Capt. Phillips' Wife Gives Emotional Thank You for Rescue

"I want to take a moment to say how pleased I am about the rescue of Capt. Phillips and his safe return... I had a chance to talk to his wife yesterday. And as she put it, she couldn't imagine a better Easter than seeing his safe return," the president said.

Film of Phllips, 53, on board the Bainbridge showed him smiling while being greeted by sailors and telling them, "Thank you very much."

As Americans celebrated, however, pirates along Somalia's coast simmered with anger and vowed revenge against U.S. and French sailors. French commandos killed two pirates in a rescue operation last week that also killed one of the pirates' hostages.

"From now on, if we capture foreign ships and their respective countries try to attack us, we will kill them (the hostages)," Jamac Habeb, a 30-year-old pirate, told the Associated Press from one of Somalia's piracy hubs, Eyl. "(U.S. forces have) become our No. 1 enemy."

"Every country will be treated the way it treats us. In the future, America will be the one mourning and crying," Abdullahi Lami, one of the pirates holding a Greek ship anchored in the Somali town of Gaan, told The AP today. "We will retaliate (for) the killings of our men."

Gortney conceded on Sunday that the U.S. actions could have raised the stakes for ships in pirate-infested waters.

"This could escalate violence in this part of the world, no question about it," Gortney said.

Gates said the problem is piracy has forced itself on the Obama administration.

"I think we're going to end up spending a fair amount of time on this in the administration, seeing if there is a way to try and mitigate this problem of piracy," he said.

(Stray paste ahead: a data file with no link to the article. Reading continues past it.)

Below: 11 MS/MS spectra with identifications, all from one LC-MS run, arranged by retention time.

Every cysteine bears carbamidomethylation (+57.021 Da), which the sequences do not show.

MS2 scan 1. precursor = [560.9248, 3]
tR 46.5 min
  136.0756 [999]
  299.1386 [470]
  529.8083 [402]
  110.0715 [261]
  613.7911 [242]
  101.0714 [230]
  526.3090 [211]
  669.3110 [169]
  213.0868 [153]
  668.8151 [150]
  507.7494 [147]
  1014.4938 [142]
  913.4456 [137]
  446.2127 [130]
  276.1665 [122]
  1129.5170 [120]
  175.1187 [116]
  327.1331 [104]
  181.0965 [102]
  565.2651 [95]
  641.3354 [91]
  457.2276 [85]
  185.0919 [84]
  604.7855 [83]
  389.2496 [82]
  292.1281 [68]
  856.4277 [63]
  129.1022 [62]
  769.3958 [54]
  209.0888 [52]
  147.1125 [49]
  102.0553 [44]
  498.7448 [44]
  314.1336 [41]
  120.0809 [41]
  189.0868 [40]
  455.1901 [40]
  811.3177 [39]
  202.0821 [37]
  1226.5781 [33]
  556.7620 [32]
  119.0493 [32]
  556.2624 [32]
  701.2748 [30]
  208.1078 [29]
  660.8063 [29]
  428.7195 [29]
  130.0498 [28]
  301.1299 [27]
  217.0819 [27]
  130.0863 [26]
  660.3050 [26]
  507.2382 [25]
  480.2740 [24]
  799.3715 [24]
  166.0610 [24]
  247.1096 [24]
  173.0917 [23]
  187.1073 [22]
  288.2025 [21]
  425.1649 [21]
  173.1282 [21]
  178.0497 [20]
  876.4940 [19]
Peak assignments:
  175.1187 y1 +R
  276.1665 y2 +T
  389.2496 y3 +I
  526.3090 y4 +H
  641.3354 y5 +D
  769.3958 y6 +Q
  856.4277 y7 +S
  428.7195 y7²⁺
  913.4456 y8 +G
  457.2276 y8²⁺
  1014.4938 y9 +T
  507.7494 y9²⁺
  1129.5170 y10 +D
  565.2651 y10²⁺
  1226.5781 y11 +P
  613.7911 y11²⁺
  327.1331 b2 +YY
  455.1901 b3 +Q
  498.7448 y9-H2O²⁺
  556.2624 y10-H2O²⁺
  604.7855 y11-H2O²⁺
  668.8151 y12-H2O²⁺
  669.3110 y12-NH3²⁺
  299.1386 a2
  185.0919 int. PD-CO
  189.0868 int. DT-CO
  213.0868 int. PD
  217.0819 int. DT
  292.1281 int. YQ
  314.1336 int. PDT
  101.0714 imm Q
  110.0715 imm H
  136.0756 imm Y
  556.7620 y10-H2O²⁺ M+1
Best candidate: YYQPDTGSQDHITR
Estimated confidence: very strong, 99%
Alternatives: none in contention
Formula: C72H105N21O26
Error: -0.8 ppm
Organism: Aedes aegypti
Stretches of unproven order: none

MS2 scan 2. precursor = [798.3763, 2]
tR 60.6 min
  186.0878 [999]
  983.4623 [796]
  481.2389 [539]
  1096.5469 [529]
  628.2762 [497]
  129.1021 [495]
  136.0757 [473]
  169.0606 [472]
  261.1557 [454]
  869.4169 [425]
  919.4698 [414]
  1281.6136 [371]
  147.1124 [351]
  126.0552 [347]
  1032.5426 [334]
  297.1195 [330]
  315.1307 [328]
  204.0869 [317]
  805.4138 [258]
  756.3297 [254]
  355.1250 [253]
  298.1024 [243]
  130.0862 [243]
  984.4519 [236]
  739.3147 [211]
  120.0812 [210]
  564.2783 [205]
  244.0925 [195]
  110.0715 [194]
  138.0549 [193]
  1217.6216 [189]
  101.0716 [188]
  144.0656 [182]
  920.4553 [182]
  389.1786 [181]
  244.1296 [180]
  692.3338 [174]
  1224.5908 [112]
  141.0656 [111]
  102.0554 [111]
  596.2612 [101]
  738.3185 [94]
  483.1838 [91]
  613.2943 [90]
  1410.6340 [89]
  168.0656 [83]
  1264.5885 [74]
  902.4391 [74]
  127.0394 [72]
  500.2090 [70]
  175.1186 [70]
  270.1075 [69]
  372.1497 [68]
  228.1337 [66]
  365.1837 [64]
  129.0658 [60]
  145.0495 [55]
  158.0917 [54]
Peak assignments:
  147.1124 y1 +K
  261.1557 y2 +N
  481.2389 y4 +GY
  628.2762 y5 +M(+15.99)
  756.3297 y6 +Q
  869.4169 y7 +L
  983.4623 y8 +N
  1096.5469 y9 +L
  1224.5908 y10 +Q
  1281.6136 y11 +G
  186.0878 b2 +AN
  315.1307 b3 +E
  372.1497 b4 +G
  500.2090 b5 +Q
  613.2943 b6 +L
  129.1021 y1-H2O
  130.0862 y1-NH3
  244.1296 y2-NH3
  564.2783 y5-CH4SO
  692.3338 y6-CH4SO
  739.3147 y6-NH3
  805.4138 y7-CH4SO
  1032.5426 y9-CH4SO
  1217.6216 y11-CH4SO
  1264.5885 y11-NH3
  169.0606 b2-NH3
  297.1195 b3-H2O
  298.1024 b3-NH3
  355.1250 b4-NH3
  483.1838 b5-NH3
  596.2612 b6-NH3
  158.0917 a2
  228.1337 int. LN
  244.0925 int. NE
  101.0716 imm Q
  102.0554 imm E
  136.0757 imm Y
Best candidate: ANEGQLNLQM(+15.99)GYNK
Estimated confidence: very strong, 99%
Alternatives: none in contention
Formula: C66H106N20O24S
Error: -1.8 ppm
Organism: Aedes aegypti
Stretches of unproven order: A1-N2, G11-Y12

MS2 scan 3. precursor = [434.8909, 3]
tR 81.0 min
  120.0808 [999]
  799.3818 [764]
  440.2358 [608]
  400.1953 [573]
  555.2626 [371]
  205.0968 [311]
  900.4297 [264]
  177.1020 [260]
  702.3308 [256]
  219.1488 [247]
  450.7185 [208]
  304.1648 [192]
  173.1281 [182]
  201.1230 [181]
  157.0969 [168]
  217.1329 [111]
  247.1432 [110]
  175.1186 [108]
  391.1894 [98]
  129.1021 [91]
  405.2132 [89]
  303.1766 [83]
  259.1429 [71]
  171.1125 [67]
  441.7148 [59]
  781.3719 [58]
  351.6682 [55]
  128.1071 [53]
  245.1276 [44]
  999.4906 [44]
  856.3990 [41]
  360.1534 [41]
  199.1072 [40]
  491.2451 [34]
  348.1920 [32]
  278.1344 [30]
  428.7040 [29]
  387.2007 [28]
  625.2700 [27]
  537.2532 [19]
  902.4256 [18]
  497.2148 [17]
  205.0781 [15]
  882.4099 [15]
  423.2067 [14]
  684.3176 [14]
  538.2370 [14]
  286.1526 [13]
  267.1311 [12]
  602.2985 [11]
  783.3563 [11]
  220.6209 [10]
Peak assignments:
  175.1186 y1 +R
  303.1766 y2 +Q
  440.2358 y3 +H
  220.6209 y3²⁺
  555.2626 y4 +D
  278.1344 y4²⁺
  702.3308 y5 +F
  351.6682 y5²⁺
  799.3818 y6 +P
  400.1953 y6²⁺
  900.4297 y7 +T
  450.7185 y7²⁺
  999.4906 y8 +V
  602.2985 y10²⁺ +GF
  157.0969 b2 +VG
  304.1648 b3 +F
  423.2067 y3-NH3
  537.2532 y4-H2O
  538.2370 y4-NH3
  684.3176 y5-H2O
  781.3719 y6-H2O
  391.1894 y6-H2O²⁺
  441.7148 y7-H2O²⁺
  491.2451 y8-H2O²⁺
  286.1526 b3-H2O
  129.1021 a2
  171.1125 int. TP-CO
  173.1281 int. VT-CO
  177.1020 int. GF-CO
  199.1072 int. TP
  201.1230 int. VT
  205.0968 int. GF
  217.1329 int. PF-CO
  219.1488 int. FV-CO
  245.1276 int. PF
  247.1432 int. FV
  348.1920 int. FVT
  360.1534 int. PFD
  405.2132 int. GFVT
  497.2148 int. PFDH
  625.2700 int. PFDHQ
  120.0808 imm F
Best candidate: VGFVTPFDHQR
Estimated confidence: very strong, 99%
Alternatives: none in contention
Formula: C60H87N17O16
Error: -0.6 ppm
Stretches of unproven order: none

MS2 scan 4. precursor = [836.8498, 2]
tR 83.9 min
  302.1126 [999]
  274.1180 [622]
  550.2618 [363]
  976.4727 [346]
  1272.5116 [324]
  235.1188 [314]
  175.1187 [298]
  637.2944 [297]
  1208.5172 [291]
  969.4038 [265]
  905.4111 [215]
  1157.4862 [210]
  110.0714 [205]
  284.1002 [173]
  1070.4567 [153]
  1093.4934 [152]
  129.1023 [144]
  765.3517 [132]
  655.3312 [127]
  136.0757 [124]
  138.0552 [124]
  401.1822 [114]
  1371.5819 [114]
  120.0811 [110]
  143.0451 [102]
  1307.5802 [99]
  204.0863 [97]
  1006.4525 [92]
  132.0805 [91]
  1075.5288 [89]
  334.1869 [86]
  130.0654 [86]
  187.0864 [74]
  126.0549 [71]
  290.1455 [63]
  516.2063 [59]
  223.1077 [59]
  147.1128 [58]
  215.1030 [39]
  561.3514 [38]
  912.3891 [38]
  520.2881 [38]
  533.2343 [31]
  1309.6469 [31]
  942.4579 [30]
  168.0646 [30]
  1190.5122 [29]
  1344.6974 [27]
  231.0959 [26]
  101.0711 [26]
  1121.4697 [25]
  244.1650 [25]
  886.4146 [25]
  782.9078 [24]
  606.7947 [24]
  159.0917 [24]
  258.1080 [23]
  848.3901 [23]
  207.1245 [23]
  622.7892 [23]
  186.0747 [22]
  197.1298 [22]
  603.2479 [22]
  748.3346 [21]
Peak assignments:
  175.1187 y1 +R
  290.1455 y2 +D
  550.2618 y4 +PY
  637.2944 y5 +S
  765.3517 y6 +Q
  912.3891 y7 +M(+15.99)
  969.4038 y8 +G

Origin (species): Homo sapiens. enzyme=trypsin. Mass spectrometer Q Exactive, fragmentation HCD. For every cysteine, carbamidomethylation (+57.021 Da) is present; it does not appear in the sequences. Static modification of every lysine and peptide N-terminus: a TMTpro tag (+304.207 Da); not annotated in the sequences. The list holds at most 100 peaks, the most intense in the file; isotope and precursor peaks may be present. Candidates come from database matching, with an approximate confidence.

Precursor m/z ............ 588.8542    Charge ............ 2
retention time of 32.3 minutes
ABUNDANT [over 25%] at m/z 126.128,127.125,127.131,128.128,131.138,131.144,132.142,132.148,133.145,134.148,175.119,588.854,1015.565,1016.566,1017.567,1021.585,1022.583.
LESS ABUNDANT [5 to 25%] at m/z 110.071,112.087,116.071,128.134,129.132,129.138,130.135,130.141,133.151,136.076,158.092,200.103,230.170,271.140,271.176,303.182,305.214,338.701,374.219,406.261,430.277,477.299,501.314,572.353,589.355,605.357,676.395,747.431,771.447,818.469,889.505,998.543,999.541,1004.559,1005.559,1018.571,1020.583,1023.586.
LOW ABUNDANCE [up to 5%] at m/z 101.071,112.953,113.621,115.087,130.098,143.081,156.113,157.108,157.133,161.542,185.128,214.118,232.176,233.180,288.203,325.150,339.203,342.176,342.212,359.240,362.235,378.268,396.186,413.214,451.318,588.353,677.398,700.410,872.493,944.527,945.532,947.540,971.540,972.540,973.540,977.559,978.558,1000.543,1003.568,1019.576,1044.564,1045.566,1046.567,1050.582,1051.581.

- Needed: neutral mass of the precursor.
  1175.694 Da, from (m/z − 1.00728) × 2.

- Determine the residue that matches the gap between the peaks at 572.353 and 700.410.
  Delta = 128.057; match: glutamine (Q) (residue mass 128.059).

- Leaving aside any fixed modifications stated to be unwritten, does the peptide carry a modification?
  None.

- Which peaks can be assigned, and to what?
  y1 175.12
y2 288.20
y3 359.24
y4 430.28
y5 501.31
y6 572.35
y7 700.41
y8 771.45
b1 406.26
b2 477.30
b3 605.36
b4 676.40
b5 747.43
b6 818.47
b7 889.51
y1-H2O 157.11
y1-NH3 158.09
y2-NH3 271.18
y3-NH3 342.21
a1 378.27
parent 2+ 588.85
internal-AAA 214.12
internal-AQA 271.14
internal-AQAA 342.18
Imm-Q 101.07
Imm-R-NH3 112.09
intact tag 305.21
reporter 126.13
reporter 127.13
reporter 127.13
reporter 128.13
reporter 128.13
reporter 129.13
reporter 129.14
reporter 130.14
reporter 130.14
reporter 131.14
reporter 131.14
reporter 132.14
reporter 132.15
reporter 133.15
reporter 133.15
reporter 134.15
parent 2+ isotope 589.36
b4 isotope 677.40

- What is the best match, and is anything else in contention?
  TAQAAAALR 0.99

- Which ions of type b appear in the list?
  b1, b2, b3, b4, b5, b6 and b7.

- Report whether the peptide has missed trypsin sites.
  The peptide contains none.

Where to Try the Surviving Pirate

The pirates made their threats as they brought yet another captured ship into a harbor to await its ransom. This time it was an Italian tugboat hijacked in the Gulf of Aden. On board were 10 Italians, five Romanians and a Croatian. Somali pirates are believed to be holding more than 200 captured sailors for ransom.

But for the first time, a Somali pirate is on board an American warship to face justice. He is the lone survivor of the lifeboat because he surrendered and went aboard the Bainbridge for treatment of an injury he suffered during the pirates' attack on the Maersk Alabama, Phillips' freighter, last week.

Justice Department officials are trying to determine whether to try the pirate in the U.S. or leave him to a pirate court in Kenya that has yet to try anyone for piracy.

"We have multiple avenues," Gortney said. "We could possibly bring him back here to the United States and try him since this was an American flag vessel."

If tried in the U.S., it's not clear whether the pirate will be brought to New York or Washington. In the meantime, the prisoner has been transferred to the U.S.S. Boxer, the same ship where Phillips is now resting.

The U.S. also made a diplomatic move in the day after shooting the three Somali pirates. Rep. Donald Payne, D-N.J., flew into the Somali capital of Mogadishu along with six bodyguards. He met with Somali government officials at the airport to discuss ways to end the piracy.

The Somali government, however, controls little of the country and is involved in a fight for its life against an Islamic insurgency. In fact, insurgents fired mortars at the airport as Payne's plane arrived and again when his plane departed.

After the rescue, President Obama said the battle against pirates would not end.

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